"I believe there is a need to undertake the autopsy in this case because there are issues which have come to my attention after the embalming and burial of Murray B. Cohen, give rise to an issue whether or not the death was a result of natural cause [sic]," Anderson wrote in an 2005 affidavit. "Corazol being a stimulant, can affect the function of the heart and, would have represented a health hazard in a patient such as Mr. Cohen. An autopsy, in my opinion, would allow drug analysis to determine whether or not Corazol is present and how it might have contributed to Mr. Cohen's death."
The presence of Corazol — and Anderson's reversal — weren't the only red flag flapping in the case. Again, from our report last year:
There were other major inconsistencies regarding the timing of Cohen's death and when a 911 call was made. Cohen's stockbroker called the house at 5:30 pm on the day of his death; later he would tell investigators he heard an argument when he called between a man and a woman on the other end, then called back and was told Cohen was sleeping. The 911 call, which was made at 5:38 pm, on first listen details a frantic Amurrio trying to get help for her husband who is unresponsive. Esdale, however, had audio experts examine the tape who claim Cohen was still alive at the time of the call and pleading for an ambulance. Esdale's experts have also questioned whether Amurrio is screaming "mi amor," on the take or telling Cohen to "give up."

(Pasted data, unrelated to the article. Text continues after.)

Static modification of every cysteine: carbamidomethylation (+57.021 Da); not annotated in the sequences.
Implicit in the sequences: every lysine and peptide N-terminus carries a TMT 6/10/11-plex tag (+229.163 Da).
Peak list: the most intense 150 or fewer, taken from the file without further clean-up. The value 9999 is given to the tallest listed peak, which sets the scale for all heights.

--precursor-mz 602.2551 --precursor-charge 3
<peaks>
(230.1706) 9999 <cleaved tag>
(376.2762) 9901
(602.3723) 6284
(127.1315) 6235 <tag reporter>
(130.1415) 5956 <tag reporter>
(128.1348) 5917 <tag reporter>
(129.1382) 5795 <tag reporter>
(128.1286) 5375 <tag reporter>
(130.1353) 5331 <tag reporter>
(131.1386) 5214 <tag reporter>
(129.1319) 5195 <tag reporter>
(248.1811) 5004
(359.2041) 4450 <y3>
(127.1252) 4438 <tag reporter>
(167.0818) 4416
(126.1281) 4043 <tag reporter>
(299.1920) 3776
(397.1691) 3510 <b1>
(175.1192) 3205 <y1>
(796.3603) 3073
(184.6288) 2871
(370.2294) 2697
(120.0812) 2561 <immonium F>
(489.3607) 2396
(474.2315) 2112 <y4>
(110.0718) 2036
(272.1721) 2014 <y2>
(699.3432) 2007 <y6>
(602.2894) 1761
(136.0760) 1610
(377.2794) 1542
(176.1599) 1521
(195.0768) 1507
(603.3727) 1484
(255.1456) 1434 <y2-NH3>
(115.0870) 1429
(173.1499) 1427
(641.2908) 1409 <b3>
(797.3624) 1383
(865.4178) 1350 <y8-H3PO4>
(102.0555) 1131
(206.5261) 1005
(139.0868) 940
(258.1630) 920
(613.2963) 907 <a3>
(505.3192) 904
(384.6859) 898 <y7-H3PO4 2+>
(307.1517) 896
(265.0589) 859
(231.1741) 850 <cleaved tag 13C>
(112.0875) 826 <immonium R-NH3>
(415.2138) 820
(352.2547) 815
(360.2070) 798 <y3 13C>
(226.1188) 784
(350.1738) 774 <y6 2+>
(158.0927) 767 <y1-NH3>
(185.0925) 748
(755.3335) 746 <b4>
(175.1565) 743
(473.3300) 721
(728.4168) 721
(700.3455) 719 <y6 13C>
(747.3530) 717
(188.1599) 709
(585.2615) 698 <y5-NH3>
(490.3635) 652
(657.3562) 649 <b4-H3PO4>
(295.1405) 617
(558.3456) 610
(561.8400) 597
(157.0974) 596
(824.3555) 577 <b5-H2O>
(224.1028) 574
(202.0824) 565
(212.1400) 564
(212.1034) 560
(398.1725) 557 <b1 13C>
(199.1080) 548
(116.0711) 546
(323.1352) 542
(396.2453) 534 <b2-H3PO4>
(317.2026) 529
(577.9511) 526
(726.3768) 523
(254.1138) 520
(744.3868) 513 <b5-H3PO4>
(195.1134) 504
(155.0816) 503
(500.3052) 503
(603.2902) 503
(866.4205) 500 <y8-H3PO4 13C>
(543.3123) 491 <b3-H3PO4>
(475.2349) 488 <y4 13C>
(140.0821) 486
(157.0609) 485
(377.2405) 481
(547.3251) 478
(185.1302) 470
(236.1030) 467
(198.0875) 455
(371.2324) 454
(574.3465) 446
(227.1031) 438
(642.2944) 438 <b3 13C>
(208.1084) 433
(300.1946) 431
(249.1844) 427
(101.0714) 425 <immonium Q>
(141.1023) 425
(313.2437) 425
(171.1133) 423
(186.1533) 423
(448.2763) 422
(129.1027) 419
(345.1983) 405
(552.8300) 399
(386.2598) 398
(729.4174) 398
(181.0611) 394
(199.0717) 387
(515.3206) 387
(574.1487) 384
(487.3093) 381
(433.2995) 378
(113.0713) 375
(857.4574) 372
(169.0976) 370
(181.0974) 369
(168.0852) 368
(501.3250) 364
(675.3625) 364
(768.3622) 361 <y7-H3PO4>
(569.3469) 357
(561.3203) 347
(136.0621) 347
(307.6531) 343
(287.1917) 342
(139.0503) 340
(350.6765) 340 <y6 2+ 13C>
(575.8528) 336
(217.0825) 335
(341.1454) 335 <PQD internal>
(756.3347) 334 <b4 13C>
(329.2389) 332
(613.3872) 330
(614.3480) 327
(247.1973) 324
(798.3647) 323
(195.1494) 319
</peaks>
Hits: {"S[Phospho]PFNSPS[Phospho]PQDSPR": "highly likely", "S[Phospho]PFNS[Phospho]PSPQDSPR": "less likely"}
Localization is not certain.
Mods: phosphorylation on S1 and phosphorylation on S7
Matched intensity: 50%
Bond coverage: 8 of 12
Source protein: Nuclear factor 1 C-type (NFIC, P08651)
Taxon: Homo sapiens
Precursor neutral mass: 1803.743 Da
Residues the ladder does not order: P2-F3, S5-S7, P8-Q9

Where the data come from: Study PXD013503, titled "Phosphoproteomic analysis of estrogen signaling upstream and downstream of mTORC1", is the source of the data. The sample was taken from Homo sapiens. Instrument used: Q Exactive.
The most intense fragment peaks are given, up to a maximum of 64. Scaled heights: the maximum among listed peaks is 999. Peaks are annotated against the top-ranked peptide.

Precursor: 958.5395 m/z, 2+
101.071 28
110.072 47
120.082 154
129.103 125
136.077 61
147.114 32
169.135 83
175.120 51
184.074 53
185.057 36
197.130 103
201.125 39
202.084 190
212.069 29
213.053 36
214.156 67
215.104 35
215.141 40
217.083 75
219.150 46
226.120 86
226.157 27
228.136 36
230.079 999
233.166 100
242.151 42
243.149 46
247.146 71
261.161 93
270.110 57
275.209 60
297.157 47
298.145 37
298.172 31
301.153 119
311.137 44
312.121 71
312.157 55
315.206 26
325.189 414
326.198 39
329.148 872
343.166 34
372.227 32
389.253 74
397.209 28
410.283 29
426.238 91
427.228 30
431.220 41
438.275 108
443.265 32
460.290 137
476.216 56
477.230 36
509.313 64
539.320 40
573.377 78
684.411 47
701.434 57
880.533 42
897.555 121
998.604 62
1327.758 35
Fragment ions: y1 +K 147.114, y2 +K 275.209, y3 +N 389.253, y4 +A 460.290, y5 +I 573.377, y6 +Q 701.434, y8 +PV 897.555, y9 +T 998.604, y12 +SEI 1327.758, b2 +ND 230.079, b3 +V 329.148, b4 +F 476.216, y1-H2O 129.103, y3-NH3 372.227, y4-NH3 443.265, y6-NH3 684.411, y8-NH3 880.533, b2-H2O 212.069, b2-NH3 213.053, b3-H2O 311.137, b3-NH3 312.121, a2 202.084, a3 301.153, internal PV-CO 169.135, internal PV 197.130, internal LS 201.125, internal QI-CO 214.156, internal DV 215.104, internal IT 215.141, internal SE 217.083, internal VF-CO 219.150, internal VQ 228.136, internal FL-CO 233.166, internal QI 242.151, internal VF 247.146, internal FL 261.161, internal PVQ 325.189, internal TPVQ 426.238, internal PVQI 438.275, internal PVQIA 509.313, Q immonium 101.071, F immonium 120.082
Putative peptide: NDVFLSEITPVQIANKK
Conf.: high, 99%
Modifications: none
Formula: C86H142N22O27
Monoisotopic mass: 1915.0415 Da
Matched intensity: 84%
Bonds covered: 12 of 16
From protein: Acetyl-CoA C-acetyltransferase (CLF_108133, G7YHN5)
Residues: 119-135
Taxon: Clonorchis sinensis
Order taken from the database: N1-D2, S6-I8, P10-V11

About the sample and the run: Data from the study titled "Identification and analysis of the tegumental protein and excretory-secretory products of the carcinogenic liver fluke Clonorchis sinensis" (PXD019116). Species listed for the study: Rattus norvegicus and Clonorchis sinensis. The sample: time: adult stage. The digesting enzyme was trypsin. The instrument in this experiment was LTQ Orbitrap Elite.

Despite these issues involving Cohen's death, law enforcement in Sarasota showed zero interest in reopening the death and reexamining the original findings — much to the consternation and anguish of Esdale. The cherry on top of this mess is that between 2003 and 2013, Esdale and Amurrio squared off in a long probate battle over Murray's estate — a fight the widow eventually won. But Esdale has always maintained that his fight for answers regarding Cohen's death has nothing to do with money. There are gaping holes in this situation that need to be filled in, he says.